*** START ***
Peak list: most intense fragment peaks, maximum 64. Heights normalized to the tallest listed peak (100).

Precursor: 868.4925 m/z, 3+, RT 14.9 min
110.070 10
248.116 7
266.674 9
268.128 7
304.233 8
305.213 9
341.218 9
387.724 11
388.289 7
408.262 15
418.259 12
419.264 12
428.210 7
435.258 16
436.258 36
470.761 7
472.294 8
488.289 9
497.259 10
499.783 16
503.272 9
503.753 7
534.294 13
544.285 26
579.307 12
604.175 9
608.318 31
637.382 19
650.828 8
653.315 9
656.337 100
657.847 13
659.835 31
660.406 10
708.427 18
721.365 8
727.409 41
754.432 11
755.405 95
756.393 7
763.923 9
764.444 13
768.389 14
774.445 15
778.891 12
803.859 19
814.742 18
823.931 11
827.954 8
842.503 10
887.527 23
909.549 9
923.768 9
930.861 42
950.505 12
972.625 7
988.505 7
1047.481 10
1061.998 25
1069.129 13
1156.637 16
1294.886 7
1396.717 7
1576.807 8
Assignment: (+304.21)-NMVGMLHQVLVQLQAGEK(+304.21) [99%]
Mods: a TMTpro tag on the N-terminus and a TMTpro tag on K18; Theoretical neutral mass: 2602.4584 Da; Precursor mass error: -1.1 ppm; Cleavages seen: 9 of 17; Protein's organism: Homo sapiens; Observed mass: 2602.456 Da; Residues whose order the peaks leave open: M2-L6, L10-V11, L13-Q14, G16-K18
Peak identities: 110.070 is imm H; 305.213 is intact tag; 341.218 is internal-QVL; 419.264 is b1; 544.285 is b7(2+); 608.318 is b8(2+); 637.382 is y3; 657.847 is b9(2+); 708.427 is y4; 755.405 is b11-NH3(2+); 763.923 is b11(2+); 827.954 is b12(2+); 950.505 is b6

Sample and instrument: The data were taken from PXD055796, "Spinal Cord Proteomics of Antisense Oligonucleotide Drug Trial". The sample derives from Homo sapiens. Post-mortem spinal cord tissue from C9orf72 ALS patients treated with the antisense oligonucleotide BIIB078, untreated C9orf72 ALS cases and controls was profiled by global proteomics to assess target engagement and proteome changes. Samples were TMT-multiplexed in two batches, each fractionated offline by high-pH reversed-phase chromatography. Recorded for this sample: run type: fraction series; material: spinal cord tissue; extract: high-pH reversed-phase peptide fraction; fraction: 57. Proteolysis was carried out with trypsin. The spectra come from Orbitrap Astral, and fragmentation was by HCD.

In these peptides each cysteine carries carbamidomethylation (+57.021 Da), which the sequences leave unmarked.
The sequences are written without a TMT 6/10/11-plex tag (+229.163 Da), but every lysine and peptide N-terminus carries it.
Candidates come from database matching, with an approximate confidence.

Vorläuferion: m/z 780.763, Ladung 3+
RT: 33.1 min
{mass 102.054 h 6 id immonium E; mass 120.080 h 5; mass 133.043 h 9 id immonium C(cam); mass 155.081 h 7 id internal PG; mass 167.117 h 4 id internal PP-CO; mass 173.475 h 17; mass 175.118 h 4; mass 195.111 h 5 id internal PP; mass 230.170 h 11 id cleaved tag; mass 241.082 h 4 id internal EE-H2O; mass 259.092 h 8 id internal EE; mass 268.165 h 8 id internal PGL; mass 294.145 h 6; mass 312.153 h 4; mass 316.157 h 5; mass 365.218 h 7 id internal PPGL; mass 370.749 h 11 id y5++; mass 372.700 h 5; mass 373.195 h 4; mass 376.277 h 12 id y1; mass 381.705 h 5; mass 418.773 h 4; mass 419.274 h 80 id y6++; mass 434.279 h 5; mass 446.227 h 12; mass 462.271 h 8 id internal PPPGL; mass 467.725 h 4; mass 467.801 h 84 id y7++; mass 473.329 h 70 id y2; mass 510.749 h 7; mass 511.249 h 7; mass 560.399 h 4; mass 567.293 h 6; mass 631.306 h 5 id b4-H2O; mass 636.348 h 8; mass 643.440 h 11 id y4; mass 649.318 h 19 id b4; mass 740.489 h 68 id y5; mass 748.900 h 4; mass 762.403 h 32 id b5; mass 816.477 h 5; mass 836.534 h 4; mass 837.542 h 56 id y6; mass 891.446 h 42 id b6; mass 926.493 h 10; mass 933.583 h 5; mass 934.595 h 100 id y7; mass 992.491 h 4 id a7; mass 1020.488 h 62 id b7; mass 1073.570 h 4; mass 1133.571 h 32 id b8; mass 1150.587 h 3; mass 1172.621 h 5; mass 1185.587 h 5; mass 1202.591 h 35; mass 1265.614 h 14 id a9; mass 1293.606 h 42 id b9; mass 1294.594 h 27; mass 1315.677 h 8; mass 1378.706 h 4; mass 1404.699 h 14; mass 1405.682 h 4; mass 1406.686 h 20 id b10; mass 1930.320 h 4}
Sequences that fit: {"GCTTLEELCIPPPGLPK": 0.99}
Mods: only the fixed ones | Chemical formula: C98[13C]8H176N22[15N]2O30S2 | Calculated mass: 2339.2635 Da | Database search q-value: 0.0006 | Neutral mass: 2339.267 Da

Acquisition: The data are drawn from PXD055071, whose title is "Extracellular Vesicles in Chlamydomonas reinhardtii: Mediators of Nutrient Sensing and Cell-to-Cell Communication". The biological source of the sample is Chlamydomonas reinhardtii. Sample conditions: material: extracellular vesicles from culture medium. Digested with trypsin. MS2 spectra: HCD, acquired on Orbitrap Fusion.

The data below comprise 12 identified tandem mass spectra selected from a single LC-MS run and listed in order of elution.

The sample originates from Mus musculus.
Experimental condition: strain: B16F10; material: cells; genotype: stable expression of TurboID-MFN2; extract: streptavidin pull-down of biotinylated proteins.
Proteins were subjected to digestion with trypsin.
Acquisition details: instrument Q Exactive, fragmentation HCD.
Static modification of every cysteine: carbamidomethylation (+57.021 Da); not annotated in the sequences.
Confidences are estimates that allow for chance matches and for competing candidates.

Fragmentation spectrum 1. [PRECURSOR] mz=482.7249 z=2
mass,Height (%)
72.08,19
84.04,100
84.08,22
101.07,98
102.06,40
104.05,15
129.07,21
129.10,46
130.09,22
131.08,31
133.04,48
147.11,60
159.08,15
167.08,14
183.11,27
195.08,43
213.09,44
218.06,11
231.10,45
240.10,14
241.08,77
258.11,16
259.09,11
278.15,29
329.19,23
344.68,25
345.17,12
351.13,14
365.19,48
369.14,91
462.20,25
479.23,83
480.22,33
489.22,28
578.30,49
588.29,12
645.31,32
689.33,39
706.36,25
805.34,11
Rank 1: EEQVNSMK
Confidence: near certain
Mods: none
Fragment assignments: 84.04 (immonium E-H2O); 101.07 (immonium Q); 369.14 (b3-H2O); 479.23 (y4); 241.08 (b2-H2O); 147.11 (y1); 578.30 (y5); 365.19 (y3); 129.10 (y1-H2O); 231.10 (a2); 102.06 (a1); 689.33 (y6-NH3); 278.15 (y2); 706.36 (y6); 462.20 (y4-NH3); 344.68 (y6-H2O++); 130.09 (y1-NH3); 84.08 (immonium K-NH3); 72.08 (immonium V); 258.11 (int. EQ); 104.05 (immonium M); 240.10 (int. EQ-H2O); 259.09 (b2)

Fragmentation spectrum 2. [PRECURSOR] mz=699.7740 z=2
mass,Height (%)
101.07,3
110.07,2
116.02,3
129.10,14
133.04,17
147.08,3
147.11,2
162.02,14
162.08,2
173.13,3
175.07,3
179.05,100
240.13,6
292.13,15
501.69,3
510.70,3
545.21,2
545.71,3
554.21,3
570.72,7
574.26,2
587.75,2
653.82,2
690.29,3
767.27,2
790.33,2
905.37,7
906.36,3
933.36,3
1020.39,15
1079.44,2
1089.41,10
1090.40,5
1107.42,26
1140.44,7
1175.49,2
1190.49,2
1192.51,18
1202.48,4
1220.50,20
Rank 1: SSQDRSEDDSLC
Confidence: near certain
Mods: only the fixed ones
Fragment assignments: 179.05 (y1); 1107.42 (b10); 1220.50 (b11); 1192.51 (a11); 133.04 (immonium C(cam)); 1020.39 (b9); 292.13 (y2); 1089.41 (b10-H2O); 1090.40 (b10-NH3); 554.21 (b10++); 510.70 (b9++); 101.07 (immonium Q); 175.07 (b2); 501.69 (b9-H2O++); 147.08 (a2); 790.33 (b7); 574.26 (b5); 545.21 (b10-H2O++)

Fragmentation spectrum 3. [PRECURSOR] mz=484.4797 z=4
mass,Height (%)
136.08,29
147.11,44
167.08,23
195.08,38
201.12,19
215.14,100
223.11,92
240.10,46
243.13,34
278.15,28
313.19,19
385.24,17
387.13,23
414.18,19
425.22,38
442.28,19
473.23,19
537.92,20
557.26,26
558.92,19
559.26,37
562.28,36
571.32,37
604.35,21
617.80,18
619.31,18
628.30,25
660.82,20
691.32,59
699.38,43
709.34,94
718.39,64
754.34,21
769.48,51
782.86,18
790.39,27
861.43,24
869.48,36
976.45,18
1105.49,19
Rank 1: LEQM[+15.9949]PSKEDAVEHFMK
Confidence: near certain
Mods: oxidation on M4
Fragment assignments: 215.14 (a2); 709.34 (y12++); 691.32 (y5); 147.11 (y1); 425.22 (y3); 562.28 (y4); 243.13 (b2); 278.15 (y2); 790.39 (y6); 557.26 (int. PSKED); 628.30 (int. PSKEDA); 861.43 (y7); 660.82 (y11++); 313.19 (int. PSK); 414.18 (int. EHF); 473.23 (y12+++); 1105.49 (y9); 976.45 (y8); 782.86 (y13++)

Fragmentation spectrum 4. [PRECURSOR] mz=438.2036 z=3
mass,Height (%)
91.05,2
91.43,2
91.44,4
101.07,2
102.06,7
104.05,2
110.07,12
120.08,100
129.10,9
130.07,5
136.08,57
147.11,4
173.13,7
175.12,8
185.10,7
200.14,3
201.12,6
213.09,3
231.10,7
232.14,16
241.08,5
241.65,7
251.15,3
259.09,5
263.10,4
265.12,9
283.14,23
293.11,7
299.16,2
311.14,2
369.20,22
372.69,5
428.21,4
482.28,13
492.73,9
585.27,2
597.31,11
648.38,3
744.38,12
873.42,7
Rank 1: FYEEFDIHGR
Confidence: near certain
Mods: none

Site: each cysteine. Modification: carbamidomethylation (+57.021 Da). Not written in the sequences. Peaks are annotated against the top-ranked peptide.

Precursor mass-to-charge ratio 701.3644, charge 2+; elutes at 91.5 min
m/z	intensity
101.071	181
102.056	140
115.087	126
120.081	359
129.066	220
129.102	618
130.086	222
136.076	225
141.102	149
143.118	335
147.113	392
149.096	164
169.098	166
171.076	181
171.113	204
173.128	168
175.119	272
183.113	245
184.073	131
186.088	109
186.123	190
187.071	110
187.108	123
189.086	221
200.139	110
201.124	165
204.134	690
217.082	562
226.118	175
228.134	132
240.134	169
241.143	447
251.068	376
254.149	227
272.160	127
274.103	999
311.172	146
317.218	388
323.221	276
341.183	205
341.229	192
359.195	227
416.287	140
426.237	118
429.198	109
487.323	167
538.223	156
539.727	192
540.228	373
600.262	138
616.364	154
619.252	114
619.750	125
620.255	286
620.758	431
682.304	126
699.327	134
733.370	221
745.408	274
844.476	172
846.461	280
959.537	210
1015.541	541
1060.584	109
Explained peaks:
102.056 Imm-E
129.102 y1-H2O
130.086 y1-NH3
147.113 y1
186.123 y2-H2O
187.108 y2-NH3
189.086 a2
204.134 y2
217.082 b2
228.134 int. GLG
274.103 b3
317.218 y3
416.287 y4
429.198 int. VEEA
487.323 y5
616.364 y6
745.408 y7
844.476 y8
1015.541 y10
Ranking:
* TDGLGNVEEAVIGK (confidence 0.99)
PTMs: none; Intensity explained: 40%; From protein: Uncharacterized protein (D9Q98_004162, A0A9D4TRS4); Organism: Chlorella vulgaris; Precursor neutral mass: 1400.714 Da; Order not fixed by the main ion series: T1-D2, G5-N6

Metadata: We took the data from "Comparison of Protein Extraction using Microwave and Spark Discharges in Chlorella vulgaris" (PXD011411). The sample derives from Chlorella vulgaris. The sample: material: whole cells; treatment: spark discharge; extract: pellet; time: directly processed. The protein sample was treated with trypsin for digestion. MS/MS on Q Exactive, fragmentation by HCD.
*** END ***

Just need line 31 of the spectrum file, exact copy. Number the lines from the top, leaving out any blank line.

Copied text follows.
650.828 8